According to Buddhist legend, the makara was originally a whale that saved the lives of five hundred drowning merchants at sea, and then sacrificed itself by providing its own body for food to feed the victims. Because of its compassion and sacrifice, both important virtues in Buddhist philosophy, the whale was then immortalised and transformed into a makara, characterised by the head of a dragon, the body of a whale with wings and a pearl by its side.
The subject-matter is visually very similar to that of the carp reaching the upper courses of the Yellow River and leaping up the rapids at Dragon Gate where it transforms into a dragon. This feat is compared to success in the state examinations and the transformation from carp to dragon symbolising promotion to the position of official. This was a popular subject on carved jadeware for its drama and auspicious representations. Compare another jade carving of a markara, also from the Hartman Collection sold at Christie's Hong Kong, 28 November 2006, lot 1425.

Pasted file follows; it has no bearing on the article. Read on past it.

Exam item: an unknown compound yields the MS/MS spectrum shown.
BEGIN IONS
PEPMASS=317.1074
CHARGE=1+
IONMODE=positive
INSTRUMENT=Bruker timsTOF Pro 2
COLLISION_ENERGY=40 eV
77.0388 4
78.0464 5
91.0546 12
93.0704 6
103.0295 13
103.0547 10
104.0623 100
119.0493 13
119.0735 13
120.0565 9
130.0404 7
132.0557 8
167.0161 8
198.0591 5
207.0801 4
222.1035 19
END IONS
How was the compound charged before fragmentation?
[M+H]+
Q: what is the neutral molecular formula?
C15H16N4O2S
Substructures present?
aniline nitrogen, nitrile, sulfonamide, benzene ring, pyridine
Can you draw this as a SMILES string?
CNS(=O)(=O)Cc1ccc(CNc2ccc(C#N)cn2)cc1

A very similar spinach jade carving, this time of a pair of leaping makara is in the Palace Museum, Beijing, illustrated in The Complete Collection of Treasures of the Palace Museum, Jadeware (III), Hong Kong, 1995, p. 61, no. 49 (fig.1).